Conducted at the Elder Law Clinic at the Campbell University law school, the training acquaints new guardians with the extensive requirements of holding the position of trust. Guardians can:

•  Take responsibility for a ward’s day-to-day needs as a “guardian of the person.”

•  Look after financial matters – with strict reporting requirements – as a “guardian of the estate.”

•  Handle both roles as a “general guardian.”

Deputy Clerk Bill Burlington said it’s usually best for a family member to take on guardianship roles. However, it’s sadly common for a family member to attempt to abuse the privilege, or for members of the same family to have vastly different ideas about what’s best for the person who has been judged incompetent.

“It’s not unusual to have discord in the family,” said Burlington, who noted that one recent case involved 30 hours of hearings over whether an agency should be replaced by a family member.

“If there’s a suitable family member, we try to make it a family member,” he said. “The test for me in appointing the guardian is what is in the best interest of the ward.”

In Pete Watkins’ case, another layer of protection emerged: the extended family. According to records of the hearing, “numerous family members” came to support the removal of Robert Watkins and his replacement with Joseph Hodge Jr. of Durham, a nephew. The hearing brought out evidence that Robert Watkins had made $8,000 in cash withdrawals – something guardians aren’t allowed to do – from about $30,000 his father had in credit union accounts.

“The court will remove Robert Watkins for misconduct in office with the credit union,” Burlington’s order read, also mentioning Robert Watkins’ unsuitability because of his criminal record. State corrections records show that Robert Anthony Watkins has convictions going back to 1998 for DWIs, possession of a Schedule II drug, possession of drug paraphernalia, multiple convictions for driving on a revoked license and for speeding.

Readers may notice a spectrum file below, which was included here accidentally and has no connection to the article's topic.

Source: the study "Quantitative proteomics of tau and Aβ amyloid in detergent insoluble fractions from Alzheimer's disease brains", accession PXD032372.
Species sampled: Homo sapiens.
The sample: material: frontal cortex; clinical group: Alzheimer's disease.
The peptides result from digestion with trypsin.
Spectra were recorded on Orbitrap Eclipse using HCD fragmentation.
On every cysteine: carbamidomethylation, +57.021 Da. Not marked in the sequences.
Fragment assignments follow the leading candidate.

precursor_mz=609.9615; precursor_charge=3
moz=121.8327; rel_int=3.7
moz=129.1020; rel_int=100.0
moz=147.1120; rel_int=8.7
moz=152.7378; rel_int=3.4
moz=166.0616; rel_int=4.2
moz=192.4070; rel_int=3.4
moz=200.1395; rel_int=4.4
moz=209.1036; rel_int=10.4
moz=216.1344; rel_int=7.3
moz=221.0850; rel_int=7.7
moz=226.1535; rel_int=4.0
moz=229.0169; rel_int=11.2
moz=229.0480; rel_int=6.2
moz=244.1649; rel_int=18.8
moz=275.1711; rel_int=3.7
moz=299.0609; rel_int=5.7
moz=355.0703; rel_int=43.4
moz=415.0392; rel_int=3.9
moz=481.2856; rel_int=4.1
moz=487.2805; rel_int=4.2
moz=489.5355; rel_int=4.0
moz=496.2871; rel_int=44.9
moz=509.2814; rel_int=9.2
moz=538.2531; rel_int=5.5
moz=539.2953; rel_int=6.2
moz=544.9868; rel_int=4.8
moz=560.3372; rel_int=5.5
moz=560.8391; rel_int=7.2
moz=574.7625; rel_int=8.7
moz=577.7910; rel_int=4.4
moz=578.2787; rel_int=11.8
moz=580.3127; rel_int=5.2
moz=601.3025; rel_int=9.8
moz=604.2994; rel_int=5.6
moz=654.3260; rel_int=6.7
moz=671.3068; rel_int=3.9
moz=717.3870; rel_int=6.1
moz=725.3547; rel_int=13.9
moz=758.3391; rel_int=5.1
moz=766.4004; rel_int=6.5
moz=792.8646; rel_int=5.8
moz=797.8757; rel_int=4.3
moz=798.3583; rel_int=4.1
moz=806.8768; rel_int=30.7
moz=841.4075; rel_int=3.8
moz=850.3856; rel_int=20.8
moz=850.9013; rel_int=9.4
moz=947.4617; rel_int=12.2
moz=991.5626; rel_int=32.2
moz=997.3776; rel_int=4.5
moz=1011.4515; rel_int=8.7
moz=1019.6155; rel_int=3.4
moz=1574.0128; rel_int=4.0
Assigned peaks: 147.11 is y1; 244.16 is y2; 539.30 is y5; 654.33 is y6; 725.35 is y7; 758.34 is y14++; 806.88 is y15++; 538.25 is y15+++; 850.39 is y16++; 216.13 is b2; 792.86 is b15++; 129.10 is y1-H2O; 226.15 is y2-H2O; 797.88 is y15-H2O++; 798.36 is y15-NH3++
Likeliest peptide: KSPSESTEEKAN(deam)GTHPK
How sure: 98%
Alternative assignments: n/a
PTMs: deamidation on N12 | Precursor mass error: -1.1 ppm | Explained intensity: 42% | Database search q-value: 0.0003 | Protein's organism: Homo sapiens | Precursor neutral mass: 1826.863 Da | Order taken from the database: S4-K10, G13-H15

Most of the money will be retrieved in the Watkins case, court officials said. But attempts by relatives to take advantage of older people in perilous situations continue.

More help needed

The several hundred wards looked after by Wake County Human Services are recommended by hospitals, mental institutions, social workers and others, said Burrus, the Wake official in charge of the guardianships. In cases where a ward has assets, the guardian can earn a commission on the amount of the estate’s revenue. But those overseen by the county rarely have assets beyond the government benefit that pays for their keep at a long-term care home.

“You’re supposed to make sure that they have all the benefits that they are eligible for,” Burrus said. “The statute requires that we have a face-to-face meeting twice a year.”

Each of the eight social workers who work monitoring wards have more than 50 clients each.

“They should have about 35 each, that’s the state-recommended level,” Burrus said.

An era of general belt-tightening at all levels of government is making it harder to make sure to assure good care for people who, by definition, can’t look after themselves. North Carolina already has more than a million people older than 65, and that population is projected to make up 18 percent of state population by 2030.

“When you look at the aging population across the country, we certainly expect to see an increase in the number of guardianships,” Freeman said.

Goldsmith: 919-829-8929

News & Observer is pleased to provide this opportunity to share information, experiences and observations about what's in the news. Some of the comments may be reprinted elsewhere in the site or in the newspaper. We encourage lively, open debate on the issues of the day, and ask that you refrain from profanity, hate speech, personal comments and remarks that are off point. Thank you for taking the time to offer your thoughts.

Commenting FAQs | Terms of Service